By 2030, at least 20 percent of Singapore’s current resident workforce will be at or above retirement age, yet our fertility rate now is only sufficient to replace approximately 1.9 percent of the resident workforce. Curbs on employing foreign talent make the shortfall more difficult to close.
At the same time, statistics from the Ministry of Manpower (MOM) in Singapore indicate that job loyalty is decreasing as Gen Y, who was born into a developed, globalised environment, enters the workplace: in 2012, 55.2 percent of employees had spent less than five years in their current job.
All these mean that businesses are being left vulnerable to an unprecedented labour crunch and a loss of institutional knowledge.
Against this backdrop, there is an urgent need to advance the role of HR in the strategic planning process, beginning with the use of information.
HR has access to key metrics about an organisation’s workforce: staff turnover, training expenditure, promotion rates and others. However, the majority of HR teams do not fully utilise this data to support their business. Instead, they churn out reports tending towards the provision of generic, low-level solutions focused on fulfilling immediate business priorities. This was illustrated in a 2012 Economist Intelligence Unit survey commissioned by KPMG, where 85 percent of 418 global executives surveyed said that their HR team does not excel at providing insightful and predictive analytics.
Analytics are the missing link between basic data and the strategically targeted use of human capital. The present approach towards HR metrics focuses heavily on the present situation and delivering a historical perspective of HR’s operations.
But when properly applied, data analytics gives HR departments the long overdue chance to become more empirical, to provide hard evidence for their opinions. This helps the HR function gain much-needed credibility at the highest levels of the business. Predictive HR analytics allows insightful analysis of the use of human capital resources with core business objectives. For example, correlations and even causality may be found between bottom-line profitability and HR activities – which will both shape HR’s individual strategy and increase its significance in the organisation’s broader strategy.
HR faces a number of challenges in achieving this goal. Firstly, data quality and access may be inconsistent across the organisation, whether because of multiple disparate systems, a complex data architecture model or even inconsistent input. Secondly, HR may not have the capacity to carry out complex statistical analysis, and developing the required skillsets through internal training or external hiring will take resources and time.
Overcoming these challenges will require HR to take a broader approach in the way it gathers, collates and interprets information. On top of the basic database, HR will have to source internal information about business performance and external information about competitors, the industry and the economy as a whole. At the same time, existing data must be re-collated and organised, which may again require a significant expenditure of resources and time.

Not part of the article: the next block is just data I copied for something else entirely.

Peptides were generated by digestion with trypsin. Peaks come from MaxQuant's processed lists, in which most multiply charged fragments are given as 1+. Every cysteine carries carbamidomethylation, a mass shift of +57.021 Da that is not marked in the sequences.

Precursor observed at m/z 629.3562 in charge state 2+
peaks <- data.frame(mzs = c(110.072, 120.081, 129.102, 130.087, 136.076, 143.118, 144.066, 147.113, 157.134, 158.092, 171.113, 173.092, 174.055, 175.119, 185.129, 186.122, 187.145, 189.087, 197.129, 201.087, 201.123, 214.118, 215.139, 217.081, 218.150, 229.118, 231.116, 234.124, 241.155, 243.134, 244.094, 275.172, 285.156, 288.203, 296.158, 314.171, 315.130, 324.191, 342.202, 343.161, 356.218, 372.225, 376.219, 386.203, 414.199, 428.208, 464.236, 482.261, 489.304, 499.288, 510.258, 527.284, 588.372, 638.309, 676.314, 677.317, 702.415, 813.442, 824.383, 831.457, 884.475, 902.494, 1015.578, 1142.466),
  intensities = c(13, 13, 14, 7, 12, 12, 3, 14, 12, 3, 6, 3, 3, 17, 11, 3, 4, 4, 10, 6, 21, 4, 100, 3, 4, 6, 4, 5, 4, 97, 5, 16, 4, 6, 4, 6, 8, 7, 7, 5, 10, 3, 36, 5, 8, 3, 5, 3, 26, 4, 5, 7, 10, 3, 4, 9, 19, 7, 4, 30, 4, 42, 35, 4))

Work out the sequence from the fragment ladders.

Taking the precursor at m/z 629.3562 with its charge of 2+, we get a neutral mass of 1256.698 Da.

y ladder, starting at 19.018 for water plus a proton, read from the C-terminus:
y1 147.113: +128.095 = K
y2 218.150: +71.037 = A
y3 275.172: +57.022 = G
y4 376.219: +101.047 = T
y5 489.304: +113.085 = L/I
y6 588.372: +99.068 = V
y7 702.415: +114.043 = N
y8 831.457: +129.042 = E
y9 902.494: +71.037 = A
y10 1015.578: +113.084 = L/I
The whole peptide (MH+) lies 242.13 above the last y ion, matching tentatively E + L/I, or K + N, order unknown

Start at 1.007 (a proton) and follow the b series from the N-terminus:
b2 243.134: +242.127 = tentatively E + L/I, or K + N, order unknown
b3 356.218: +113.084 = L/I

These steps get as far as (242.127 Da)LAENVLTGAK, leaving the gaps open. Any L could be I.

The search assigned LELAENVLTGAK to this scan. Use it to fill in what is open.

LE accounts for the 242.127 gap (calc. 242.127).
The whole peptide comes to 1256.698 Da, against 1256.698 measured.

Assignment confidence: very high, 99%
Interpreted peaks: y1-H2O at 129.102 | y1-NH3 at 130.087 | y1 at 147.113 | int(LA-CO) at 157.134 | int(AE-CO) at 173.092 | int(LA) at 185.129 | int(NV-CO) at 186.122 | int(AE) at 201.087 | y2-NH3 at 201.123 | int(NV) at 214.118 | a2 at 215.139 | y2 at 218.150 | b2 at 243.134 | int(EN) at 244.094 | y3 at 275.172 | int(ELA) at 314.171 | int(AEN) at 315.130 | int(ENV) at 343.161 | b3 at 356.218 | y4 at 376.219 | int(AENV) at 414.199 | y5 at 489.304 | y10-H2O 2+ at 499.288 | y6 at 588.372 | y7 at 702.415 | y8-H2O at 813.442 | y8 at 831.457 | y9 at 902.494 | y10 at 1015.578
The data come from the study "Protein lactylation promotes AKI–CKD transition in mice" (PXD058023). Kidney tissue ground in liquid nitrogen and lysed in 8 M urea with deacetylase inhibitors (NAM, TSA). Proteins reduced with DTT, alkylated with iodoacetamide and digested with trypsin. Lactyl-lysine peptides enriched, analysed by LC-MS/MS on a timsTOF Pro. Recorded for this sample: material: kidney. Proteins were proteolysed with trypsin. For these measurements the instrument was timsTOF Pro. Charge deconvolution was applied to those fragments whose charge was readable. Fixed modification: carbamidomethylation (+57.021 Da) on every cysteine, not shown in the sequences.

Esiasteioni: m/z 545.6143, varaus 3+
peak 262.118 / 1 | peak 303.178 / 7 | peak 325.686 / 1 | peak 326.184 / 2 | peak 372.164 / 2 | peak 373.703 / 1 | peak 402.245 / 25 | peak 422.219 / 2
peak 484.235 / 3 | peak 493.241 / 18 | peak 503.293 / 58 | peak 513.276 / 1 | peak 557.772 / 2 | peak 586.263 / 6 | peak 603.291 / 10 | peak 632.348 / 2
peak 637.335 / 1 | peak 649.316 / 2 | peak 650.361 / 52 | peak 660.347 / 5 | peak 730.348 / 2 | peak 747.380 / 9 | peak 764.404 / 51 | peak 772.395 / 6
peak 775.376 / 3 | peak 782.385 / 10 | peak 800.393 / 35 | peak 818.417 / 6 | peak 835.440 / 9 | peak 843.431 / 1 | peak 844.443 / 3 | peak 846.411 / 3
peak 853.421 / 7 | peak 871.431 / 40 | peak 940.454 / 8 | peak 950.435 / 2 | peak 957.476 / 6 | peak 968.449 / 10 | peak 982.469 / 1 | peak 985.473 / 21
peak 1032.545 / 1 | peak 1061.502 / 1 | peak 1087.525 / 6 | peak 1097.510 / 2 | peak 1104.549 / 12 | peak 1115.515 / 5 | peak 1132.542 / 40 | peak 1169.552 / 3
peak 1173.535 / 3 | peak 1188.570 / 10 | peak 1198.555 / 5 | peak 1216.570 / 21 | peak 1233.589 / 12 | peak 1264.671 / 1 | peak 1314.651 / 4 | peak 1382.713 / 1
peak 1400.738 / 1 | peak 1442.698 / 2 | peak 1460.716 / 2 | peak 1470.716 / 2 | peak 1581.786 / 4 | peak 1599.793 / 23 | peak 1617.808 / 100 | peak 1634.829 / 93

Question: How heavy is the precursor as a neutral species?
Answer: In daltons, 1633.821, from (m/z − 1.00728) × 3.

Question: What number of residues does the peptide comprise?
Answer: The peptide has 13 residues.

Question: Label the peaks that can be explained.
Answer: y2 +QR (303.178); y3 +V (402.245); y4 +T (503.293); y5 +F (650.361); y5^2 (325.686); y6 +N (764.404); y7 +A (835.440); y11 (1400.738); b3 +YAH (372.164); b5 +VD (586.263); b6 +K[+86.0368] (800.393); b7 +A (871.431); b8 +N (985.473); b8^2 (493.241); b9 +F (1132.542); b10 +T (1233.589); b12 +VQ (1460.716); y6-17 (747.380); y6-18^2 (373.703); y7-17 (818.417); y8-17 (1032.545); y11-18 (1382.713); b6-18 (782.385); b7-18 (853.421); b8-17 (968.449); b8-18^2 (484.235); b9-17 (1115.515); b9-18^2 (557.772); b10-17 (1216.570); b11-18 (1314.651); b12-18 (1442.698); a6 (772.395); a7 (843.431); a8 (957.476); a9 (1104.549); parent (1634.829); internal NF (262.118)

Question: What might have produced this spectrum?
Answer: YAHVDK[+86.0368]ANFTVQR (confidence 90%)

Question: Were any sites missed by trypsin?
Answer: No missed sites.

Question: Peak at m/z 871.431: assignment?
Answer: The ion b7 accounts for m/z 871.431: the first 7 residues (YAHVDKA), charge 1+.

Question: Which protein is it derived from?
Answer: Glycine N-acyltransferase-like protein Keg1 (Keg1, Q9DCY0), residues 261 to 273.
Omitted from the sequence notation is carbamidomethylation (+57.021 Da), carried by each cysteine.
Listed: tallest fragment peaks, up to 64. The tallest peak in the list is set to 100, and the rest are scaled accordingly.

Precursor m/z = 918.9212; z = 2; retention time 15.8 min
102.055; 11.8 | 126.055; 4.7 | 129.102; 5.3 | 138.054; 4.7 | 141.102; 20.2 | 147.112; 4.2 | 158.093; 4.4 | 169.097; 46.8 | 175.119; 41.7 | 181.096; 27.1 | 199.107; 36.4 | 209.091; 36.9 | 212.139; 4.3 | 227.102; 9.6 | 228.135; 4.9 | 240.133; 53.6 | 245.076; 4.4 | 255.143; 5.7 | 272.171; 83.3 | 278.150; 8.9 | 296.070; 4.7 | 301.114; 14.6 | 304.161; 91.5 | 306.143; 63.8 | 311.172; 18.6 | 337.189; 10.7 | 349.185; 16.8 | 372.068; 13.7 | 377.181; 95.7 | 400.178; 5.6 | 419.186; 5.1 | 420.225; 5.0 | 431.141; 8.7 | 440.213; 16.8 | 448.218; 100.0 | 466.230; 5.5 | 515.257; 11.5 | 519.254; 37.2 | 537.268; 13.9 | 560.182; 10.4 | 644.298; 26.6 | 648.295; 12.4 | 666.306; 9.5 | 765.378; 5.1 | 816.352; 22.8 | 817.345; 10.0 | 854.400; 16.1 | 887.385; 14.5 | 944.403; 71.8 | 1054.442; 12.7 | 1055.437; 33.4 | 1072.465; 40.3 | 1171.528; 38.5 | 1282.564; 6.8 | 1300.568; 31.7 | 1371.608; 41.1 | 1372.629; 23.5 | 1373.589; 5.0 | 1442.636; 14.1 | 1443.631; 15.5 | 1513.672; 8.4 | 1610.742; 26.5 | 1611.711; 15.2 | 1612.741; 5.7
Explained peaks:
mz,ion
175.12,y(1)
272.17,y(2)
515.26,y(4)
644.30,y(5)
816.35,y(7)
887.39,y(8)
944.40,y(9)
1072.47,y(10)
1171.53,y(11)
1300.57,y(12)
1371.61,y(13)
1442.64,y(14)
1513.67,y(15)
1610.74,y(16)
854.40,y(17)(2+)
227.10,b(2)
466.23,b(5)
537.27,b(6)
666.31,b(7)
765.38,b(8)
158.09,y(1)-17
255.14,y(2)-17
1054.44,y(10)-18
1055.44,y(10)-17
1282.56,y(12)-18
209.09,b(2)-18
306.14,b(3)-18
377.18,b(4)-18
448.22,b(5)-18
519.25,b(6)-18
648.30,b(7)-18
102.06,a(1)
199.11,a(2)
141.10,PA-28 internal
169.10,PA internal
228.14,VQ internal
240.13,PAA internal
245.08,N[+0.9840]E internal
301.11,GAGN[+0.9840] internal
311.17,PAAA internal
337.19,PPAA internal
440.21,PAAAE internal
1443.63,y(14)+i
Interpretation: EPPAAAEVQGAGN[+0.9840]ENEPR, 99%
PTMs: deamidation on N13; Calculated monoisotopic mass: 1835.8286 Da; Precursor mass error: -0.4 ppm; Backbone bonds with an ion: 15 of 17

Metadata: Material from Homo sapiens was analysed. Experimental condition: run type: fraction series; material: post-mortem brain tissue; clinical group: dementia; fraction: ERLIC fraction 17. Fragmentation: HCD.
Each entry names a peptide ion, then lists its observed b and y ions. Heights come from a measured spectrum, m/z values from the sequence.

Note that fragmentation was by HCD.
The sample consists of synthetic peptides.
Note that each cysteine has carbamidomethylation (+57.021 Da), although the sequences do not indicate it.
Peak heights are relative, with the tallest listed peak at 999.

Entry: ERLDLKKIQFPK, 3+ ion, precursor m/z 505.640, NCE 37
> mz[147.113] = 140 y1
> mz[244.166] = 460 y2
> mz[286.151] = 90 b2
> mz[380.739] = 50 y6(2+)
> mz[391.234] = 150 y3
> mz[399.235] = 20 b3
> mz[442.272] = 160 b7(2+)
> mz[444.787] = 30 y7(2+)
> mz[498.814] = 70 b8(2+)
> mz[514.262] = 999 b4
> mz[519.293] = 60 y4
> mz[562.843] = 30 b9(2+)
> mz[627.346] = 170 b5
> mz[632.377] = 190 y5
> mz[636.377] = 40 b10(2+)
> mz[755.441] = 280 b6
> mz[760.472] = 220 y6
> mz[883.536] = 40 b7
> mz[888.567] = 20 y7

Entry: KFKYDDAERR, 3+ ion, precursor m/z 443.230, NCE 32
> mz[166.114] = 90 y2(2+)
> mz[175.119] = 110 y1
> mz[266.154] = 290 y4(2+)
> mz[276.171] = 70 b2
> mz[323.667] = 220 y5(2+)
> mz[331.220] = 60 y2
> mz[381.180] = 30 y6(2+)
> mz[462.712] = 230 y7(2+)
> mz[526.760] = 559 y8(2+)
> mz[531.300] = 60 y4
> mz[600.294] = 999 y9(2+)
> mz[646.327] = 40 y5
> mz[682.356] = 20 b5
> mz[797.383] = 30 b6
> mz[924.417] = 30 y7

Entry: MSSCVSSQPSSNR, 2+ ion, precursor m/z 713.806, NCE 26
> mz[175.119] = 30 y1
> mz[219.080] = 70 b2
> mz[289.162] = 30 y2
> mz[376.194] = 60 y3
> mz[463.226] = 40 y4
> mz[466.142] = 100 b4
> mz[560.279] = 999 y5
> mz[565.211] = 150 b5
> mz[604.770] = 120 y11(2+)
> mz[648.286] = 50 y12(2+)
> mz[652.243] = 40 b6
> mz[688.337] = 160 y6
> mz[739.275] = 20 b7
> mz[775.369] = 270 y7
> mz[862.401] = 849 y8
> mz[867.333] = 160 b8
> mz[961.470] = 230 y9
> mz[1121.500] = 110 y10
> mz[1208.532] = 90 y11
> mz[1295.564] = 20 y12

Fortunately, advances in technology have reduced costs and increased the accessibility of both data management systems and analytics tools. Together with the rapidly growing recognition of talent management as a strategic focus, this makes the business case for setting up a HR analytics system far more convincing than it has previously been, and organisations are showing that they are ready to embrace the move.
For example, the EIU survey found that data analytics was the most common area for Information Technology (IT) investment within the next three years. Many HR teams are also familiar with the application of technology in HR activities, further lowering the barrier to adoption.
Through the use of analytics, HR teams can make a significant contribution to their business’s competitive edge in today’s economy. This is especially important for firms in Singapore which must prepare to face unprecedented labour challenges.
Besides changing workforce demographics and an ageing population, MOM stats have also indicated that two-thirds of Singaporeans in 2030 (professionals, managers, executives and technicians) will hold PMET positions. What are the implications of this? Will we have sufficient jobs in Singapore for these PMETs? Do we have to redesign jobs? Will we need to restructure HR programmes, salaries and career to manage the aspirations of this group of employees? How will industries that traditionally utilised non-PMETs manage their resourcing?
These are hard questions to answer and given all these issues that companies in Singapore are facing, HR analytics should be employed actively by organisations so that they are future ready.
Moving forward, HR analytics will potentially become the link between the HR function and the boardroom. HR analytics play a central role in predicting the behaviour of talent, managing it and developing a customised plan for the organisation’s workforce. I believe well thought-out predictive workforce analytics could become as important to the CEO as the balance sheet and Profit-and-Loss statement.
Technology and workforce analytics could really shake up HR as we currently know it, forcing the function to reinvent itself as it plans the future use of the most valuable resource in the talent economy – people.
This article is contributed by Ms Miranda Lee, director of people and change management at KPMG in Singapore. The views expressed are her own.